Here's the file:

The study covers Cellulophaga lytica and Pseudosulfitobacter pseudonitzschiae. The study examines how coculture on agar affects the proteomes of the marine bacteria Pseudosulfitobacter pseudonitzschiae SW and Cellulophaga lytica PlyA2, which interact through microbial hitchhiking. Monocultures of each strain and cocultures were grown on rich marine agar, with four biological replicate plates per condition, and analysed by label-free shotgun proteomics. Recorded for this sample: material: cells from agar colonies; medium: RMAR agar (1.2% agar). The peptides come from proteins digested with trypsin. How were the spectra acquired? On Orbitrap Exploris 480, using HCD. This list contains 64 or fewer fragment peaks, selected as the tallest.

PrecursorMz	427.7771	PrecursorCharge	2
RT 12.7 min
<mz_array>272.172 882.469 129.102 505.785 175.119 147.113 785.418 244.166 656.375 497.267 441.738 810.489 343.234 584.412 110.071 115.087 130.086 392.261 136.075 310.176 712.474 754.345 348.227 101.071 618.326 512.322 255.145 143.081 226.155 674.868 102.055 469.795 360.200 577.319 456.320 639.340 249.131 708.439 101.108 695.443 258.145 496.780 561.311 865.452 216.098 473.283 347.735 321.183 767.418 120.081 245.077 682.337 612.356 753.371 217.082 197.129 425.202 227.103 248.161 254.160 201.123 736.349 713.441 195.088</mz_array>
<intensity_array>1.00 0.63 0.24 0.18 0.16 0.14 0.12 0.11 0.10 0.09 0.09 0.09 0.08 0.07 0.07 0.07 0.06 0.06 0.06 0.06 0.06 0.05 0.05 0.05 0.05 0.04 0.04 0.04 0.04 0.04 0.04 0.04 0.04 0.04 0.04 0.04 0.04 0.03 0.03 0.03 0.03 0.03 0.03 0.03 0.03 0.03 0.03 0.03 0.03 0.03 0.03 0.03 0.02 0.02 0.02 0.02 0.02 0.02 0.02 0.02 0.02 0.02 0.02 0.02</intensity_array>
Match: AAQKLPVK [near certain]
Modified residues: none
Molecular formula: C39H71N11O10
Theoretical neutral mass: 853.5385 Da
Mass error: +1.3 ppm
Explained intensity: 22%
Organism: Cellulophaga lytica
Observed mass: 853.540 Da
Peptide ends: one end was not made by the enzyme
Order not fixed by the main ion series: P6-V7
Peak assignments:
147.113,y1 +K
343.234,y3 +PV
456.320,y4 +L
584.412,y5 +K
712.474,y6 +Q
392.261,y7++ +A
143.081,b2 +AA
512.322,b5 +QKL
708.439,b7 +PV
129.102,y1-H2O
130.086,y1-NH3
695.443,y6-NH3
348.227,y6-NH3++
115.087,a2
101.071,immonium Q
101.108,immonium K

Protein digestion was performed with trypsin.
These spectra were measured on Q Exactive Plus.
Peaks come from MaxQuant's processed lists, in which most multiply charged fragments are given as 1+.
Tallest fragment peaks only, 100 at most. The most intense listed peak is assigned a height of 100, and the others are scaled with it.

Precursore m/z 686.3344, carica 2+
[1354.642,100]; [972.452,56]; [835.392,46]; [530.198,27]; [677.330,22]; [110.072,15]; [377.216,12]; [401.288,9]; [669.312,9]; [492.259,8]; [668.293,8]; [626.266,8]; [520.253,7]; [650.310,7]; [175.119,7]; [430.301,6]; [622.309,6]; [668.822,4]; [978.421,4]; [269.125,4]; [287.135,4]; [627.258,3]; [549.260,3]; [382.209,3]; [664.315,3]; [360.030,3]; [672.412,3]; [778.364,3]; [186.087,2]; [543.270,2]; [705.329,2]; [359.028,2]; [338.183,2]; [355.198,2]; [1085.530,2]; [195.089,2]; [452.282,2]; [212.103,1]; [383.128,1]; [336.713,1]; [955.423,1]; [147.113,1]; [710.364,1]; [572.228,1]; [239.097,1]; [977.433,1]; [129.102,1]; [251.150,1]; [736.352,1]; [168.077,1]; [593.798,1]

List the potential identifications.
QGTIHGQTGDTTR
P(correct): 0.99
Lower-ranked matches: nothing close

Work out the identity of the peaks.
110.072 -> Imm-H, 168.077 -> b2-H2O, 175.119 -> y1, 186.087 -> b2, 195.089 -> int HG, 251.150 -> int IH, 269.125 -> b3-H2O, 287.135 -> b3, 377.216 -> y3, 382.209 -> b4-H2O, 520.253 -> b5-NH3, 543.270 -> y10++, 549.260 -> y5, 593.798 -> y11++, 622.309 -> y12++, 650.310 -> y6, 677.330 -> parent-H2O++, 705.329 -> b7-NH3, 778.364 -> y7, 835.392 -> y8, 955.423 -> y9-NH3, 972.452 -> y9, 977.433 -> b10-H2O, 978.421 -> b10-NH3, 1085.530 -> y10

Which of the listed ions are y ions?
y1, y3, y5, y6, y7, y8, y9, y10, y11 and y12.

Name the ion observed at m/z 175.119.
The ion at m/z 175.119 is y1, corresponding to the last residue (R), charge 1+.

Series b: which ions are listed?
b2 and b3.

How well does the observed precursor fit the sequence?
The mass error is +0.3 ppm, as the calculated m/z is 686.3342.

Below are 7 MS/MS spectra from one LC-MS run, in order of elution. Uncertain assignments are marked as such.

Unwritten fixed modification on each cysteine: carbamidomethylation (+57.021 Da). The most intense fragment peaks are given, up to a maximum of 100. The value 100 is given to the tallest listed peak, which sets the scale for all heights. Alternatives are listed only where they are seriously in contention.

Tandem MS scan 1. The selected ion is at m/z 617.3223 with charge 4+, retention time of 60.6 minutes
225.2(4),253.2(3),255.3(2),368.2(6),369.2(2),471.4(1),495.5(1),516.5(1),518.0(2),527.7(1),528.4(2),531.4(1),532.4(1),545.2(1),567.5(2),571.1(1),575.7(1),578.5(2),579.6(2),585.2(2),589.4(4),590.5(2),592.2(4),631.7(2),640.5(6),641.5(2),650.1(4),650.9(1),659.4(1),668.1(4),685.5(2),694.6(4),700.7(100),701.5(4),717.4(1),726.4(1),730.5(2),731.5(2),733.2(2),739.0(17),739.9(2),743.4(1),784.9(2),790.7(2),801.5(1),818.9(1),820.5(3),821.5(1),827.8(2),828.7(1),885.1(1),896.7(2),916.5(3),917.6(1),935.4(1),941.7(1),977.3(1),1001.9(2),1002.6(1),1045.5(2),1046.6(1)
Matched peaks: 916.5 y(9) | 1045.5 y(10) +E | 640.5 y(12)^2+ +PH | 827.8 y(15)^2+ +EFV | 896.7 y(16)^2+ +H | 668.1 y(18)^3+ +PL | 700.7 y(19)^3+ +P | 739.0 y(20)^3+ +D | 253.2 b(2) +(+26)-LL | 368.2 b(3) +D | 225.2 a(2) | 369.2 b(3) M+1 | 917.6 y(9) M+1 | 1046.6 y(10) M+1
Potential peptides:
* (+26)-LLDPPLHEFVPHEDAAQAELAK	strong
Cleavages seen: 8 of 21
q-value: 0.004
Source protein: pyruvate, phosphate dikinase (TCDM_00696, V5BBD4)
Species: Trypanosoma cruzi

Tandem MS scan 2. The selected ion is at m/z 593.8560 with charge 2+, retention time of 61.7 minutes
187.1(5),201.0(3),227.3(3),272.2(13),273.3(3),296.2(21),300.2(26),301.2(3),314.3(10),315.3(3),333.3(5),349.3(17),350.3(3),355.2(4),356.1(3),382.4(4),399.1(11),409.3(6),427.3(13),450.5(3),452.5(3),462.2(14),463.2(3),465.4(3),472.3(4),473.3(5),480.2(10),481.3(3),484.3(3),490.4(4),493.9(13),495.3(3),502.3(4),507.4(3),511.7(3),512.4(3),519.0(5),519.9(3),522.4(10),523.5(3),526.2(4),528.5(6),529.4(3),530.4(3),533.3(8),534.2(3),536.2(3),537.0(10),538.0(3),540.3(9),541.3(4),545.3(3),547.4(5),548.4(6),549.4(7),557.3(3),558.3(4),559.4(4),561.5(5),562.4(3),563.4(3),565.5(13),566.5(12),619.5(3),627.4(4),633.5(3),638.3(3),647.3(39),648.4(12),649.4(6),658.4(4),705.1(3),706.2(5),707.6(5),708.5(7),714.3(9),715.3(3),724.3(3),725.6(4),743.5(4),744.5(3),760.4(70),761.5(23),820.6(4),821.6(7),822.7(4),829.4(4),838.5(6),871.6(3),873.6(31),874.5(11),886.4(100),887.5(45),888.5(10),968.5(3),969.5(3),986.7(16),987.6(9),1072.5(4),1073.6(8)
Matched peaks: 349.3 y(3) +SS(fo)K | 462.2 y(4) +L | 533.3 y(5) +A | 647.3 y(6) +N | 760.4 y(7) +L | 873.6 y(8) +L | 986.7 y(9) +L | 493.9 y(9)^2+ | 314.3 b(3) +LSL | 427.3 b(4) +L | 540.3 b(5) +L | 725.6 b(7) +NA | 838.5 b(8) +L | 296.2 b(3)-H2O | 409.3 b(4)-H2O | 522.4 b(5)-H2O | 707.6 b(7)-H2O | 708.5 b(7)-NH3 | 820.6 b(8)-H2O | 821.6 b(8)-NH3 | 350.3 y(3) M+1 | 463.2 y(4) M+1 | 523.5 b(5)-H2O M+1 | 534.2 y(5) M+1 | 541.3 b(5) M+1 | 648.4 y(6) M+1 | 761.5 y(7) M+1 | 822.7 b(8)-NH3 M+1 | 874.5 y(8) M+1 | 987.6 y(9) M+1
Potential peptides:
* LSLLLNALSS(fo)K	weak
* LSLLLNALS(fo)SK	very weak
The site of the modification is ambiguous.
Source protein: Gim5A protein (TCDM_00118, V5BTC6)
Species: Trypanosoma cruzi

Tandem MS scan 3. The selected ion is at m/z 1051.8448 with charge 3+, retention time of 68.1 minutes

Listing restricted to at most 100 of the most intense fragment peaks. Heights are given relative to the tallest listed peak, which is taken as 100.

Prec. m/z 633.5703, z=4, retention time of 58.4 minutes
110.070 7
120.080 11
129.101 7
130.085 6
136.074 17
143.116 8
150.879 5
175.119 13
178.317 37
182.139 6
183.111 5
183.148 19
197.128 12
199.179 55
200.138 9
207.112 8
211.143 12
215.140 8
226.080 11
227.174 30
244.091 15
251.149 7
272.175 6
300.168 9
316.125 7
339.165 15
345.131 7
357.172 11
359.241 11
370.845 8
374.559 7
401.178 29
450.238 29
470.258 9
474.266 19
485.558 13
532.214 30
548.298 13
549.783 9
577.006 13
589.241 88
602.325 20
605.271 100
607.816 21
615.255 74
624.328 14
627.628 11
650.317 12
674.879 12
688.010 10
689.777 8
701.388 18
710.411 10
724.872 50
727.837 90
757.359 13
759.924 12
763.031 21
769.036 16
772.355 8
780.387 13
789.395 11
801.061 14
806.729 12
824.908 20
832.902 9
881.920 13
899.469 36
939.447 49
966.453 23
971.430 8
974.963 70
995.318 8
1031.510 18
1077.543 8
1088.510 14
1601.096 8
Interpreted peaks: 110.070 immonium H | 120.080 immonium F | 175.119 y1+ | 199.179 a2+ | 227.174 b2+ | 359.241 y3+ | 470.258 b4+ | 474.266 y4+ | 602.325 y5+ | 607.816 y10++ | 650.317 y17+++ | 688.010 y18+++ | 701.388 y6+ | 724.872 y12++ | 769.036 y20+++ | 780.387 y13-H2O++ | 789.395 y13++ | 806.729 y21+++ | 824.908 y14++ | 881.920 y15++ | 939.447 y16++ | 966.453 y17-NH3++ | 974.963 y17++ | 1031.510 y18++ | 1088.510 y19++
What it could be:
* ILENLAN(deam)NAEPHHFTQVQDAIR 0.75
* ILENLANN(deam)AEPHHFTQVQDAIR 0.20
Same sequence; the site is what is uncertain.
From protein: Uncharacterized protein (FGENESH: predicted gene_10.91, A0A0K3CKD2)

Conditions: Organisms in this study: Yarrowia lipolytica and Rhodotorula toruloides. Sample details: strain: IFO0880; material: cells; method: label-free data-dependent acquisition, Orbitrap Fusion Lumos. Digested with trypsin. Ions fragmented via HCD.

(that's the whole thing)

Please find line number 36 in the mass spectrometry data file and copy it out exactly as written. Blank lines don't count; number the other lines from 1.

Tallest fragment peaks only, 100 at most. The most intense listed peak is assigned a height of 100, and the others are scaled with it.